Most rock musicians make terrible teachers, because so many of them learned through a process of trial, error, and accidental inspiration, which makes it harder for them to explain how they wrote a song, or how other bands influenced them. But then there are the rockers who are lovable, helpful nerds—like Dave Grohl, founder of Foo Fighters and former drummer of Nirvana. Grohl’s someone who gushes over what he loves, and is more than happy to talk process, believing that the particulars of how a recording studio works or where a lyric came from are cool things to know.
In 2013, Grohl poured all of that wonkishness into the documentary Sound City, a tribute to where he recorded Nevermind with Nirvana, and a testament to the idea that when it comes to making music, location matters. Grohl’s new HBO series Sonic Highways is partly an extension of Sound City, and partly Grohl’s way of forcing himself to make a new Foo Fighters album in another way. Much like Sound City was anchored by a marathon recording session with Grohl and his famous friends, each hour-long episode of Sonic Highways documents the recording of a single song. The Foo Fighters arrived in eight different cities, in eight historically significant studios, with the music for new songs that Grohl would then finish on-site, inspired by his surroundings. Each episode follows the progress of the song, but more importantly, the series gets into the history of each city’s music scene, and how it directly and indirectly influenced Grohl.
In the first two episodes of Sonic Highways, an uncomfortable question presents itself, asking whether this show is meant to be a grand statement on American music or a Grohl autobiography. The broader approach tends to be weaker, put across with generalities like “Chicago has always been a mecca for music of all sorts,” “You have to know your past in order to know your future,” and “Cities are changed by the people who go there, but the people are changed, too.” It’s really only when Sonic Highways gets personal that the series becomes something special.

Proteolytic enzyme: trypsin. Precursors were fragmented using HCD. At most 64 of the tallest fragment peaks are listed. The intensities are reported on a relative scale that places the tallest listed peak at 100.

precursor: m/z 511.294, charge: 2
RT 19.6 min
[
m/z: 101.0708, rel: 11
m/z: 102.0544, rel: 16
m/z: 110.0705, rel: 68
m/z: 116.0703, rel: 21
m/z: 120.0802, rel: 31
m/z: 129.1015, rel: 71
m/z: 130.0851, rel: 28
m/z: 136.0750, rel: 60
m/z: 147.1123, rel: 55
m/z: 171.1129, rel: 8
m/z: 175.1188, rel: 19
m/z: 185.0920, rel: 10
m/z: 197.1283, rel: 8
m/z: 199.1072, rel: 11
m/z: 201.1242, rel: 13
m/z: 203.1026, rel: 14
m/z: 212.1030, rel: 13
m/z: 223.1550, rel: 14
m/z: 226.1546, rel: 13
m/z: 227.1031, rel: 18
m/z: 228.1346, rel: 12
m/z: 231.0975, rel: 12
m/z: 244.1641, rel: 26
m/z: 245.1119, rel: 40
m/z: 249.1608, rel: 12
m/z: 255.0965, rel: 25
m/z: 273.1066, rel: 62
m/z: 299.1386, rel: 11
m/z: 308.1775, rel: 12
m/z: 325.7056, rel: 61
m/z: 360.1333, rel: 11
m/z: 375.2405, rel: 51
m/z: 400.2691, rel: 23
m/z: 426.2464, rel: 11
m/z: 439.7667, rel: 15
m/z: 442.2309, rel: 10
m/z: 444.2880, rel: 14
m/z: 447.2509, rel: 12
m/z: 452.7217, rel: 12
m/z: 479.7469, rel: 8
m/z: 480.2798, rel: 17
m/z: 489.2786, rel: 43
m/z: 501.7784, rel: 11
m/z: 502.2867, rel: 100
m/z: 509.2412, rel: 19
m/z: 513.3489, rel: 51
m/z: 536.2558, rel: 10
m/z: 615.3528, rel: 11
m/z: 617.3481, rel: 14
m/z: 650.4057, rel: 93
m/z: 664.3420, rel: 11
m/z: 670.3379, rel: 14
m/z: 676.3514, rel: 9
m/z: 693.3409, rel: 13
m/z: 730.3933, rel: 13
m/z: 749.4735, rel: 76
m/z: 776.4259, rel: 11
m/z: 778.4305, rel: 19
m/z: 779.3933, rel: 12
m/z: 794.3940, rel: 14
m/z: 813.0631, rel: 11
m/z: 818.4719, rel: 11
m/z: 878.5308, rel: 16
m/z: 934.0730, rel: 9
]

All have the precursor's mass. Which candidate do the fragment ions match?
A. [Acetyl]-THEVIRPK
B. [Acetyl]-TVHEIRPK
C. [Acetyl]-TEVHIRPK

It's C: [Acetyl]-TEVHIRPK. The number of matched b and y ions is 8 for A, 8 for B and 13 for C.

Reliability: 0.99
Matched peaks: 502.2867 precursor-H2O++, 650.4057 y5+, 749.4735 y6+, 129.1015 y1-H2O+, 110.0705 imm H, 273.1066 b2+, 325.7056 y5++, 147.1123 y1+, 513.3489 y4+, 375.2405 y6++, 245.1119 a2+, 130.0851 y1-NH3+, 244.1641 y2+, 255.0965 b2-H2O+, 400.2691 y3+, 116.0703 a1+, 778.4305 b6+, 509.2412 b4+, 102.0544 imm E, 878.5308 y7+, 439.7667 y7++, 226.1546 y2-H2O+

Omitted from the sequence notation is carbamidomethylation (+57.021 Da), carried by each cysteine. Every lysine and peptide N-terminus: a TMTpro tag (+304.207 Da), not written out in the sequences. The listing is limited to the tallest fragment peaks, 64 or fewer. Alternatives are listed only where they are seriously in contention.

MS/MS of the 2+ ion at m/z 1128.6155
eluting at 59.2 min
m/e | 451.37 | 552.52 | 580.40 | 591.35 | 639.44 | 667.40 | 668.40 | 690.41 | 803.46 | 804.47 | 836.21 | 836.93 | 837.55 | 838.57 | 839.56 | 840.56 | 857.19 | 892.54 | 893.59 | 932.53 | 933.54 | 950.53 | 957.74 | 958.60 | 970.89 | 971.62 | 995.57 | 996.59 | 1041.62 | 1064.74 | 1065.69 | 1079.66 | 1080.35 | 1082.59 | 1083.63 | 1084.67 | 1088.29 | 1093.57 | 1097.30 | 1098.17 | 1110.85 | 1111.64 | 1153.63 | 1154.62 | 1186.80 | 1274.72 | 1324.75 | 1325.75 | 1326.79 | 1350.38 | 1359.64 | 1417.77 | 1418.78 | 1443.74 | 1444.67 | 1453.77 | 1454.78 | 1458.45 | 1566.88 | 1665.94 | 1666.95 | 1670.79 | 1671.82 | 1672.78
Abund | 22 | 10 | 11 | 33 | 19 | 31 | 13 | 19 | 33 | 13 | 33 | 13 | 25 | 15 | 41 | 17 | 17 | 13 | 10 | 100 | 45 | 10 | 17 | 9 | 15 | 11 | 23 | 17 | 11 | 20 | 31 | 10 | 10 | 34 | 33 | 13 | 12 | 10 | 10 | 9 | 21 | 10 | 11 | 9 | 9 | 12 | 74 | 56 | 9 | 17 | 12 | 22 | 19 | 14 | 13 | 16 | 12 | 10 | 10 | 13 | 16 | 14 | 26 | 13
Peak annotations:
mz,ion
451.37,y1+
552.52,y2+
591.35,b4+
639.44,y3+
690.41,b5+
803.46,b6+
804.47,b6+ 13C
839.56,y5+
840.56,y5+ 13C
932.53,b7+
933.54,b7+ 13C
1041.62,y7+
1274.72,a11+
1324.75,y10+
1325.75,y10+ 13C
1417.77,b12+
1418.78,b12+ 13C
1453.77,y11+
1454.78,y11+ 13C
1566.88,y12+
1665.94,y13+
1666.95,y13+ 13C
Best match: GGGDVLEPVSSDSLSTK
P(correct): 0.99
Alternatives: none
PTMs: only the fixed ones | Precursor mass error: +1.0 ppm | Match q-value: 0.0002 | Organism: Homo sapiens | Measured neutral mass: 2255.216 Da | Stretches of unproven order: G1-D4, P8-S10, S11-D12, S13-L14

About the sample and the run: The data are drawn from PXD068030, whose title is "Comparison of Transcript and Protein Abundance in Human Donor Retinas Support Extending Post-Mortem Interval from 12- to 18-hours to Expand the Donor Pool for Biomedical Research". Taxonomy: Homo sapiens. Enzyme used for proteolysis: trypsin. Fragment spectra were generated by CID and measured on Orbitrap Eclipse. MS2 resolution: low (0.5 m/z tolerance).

The disconnect between these two modes is especially bothersome in the first episode, “Chicago.” After a quick run-through of the major musicians who made their home in Chicago—from Gene Krupa to Kanye West to Wilco to, yes, Chicago—the episode settles into talking about Chess Records, Cheap Trick, and the city’s ’80s punk scene. Grohl has a long interview with Buddy Guy, who talks about recording for Chess and befriending Muddy Waters, and Grohl tries his best to tie the DIY spirits of blues and punk together. But the R&B material in “Chicago” comes off as more academic, with none of the enthusiasm Grohl shows in the scenes of him hanging out with Cheap Trick guitarist Rick Nielsen.
But “Chicago” also shows what Grohl alone can bring to this project. Whether he’s talking with the cousin who introduced him to punk or he’s visiting irascible producer Steve Albini (who worked with Grohl on Nirvana’s In Utero), there’s a sense of connection that goes beyond “here are a bunch of Chicago bands you should know.” When Grohl and Albini talk about Naked Raygun, they bring with them memories of how the Chicago punk scene grew, one all-ages Cubby Bear show at a time. When “Chicago” waxes rhapsodic about Wax Trax Records, it has LCD Soundsystem’s James Murphy to reminisce about the importance of witheringly snobby record-store clerks in the development of a young person’s musical taste. The best parts of “Chicago” are all like this—all first-hand.